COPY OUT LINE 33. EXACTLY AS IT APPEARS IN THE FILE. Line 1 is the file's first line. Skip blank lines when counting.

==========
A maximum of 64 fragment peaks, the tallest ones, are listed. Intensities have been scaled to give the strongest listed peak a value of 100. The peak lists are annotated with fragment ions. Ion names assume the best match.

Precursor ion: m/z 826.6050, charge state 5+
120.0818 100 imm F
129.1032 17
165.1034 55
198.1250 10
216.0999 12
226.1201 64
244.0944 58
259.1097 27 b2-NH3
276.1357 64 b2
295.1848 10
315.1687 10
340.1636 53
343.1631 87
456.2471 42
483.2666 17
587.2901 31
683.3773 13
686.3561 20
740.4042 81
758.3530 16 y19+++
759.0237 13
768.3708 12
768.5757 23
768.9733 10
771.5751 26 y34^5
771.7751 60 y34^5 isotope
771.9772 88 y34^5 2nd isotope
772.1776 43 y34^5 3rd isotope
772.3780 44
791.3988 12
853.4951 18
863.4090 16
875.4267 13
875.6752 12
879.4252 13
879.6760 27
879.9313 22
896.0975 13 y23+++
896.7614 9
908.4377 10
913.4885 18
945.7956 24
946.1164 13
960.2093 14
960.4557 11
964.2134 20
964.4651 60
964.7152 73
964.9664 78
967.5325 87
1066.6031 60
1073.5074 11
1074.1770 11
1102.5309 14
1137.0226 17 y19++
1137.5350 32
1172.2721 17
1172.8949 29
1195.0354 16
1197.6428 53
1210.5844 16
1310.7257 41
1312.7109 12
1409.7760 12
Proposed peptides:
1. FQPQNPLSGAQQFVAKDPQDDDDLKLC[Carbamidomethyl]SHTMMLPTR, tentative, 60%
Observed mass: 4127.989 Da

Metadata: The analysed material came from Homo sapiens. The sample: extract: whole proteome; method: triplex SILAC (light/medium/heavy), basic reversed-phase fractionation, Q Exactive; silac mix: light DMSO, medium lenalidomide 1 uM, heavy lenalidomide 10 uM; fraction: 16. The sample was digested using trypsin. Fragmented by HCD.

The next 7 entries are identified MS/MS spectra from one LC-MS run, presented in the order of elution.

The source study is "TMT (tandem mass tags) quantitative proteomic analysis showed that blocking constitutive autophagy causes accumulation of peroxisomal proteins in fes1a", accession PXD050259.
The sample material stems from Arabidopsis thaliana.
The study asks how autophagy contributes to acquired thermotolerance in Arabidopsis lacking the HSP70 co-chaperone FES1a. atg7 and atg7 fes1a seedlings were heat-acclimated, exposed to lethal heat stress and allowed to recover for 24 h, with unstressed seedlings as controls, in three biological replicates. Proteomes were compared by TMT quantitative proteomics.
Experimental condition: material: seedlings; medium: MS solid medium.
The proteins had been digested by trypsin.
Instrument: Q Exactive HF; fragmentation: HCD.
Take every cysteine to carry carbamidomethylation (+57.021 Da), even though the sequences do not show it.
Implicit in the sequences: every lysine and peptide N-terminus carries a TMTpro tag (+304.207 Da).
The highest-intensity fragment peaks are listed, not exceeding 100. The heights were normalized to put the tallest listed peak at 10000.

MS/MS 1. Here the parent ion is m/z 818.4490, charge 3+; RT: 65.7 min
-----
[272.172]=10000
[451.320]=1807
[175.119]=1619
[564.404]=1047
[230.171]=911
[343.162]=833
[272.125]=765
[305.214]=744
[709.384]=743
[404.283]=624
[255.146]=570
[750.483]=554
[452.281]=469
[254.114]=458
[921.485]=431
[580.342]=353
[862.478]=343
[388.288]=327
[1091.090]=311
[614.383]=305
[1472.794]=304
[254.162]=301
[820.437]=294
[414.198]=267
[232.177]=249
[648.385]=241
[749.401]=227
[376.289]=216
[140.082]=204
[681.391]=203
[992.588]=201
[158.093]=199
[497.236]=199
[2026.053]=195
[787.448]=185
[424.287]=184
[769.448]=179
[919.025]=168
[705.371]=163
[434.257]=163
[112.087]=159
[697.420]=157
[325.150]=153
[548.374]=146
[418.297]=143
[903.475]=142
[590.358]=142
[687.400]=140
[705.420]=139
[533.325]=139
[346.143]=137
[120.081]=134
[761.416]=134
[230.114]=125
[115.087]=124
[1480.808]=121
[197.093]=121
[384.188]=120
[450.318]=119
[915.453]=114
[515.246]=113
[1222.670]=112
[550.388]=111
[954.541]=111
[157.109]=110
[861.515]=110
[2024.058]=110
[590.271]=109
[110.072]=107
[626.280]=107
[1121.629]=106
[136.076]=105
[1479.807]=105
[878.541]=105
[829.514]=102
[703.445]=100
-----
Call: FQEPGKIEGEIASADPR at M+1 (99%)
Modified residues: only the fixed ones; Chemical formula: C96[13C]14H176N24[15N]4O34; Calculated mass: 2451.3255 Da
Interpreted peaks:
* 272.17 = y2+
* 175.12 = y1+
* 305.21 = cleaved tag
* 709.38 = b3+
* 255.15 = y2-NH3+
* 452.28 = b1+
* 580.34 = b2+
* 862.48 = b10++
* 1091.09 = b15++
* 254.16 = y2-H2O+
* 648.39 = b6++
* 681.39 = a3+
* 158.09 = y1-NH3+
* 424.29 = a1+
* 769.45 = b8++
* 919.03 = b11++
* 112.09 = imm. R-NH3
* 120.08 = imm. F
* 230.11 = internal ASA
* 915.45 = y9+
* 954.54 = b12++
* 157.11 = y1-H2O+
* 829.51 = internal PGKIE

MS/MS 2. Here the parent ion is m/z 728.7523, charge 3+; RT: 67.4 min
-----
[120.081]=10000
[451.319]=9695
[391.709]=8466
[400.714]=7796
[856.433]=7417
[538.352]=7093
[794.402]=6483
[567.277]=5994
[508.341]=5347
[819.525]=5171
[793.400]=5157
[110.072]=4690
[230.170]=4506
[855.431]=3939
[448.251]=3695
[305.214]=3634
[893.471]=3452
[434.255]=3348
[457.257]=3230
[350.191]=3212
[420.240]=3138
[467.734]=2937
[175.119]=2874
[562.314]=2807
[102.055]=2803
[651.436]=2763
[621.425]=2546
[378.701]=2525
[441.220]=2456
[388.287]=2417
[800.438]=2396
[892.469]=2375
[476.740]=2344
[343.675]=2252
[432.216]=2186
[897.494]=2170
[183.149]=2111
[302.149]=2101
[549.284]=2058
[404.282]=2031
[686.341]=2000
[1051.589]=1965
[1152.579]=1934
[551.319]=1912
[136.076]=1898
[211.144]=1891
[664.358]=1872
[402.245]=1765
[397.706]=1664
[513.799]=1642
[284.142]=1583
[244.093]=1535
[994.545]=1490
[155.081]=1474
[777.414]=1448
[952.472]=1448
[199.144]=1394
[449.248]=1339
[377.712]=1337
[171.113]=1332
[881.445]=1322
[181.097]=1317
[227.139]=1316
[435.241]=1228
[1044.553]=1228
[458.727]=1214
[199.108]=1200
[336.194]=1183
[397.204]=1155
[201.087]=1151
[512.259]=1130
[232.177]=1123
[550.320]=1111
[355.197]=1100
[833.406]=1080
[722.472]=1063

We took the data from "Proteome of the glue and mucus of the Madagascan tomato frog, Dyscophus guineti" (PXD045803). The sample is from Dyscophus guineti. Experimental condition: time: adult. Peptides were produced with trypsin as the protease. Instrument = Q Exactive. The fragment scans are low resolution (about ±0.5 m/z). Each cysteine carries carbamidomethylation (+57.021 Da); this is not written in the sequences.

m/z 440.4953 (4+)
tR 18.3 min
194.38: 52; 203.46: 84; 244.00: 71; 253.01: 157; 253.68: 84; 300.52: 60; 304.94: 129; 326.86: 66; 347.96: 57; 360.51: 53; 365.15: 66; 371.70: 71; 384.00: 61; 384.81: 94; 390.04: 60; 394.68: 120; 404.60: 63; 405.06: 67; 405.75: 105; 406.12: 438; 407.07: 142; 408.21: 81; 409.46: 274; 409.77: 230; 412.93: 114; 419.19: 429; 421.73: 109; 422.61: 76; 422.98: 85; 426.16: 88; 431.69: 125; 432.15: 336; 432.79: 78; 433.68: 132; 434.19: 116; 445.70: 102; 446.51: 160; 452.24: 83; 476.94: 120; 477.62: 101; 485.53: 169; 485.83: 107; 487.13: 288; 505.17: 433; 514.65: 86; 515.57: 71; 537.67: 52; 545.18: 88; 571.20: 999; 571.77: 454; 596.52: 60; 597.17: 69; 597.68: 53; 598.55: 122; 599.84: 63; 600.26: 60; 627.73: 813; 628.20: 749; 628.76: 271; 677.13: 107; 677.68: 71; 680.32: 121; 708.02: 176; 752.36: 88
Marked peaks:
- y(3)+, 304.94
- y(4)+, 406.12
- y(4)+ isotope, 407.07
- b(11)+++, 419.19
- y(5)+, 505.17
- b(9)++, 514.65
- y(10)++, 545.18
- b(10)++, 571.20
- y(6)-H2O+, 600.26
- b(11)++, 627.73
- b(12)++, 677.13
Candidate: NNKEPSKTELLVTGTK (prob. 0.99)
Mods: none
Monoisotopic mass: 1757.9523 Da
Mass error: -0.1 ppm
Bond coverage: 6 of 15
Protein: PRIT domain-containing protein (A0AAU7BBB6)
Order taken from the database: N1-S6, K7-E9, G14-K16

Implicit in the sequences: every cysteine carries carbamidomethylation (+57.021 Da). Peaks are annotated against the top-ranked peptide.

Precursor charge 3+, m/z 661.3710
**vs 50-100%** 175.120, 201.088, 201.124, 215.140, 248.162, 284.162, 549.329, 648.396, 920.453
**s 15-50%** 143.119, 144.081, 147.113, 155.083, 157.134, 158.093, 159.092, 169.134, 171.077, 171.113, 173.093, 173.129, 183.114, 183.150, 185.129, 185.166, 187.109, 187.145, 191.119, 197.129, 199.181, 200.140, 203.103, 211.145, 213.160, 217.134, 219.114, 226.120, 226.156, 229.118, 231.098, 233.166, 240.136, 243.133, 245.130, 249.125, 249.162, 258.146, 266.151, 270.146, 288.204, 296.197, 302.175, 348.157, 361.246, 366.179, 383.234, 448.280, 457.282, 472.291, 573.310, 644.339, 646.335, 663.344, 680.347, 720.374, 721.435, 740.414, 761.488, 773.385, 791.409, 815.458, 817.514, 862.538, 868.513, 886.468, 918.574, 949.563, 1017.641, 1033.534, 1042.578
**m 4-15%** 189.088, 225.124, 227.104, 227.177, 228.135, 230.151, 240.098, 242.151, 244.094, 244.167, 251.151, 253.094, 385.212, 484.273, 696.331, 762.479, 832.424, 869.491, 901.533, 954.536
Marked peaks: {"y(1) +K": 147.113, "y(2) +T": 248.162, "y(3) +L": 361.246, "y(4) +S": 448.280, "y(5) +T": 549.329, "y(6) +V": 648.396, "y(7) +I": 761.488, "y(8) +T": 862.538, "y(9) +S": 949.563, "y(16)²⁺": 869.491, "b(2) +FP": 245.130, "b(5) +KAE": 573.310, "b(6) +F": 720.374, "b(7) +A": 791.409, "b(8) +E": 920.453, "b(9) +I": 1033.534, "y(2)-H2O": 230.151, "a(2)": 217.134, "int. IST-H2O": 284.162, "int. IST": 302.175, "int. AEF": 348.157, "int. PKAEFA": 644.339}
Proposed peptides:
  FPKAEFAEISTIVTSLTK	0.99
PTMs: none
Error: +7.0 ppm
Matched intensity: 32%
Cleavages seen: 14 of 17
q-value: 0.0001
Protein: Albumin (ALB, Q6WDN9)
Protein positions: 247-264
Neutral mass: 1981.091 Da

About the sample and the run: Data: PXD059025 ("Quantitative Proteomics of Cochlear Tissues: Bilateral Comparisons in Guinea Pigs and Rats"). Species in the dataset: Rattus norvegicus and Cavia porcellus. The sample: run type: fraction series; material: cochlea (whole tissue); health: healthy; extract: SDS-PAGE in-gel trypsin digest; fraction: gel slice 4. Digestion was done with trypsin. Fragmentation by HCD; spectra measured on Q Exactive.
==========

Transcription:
853.4951 18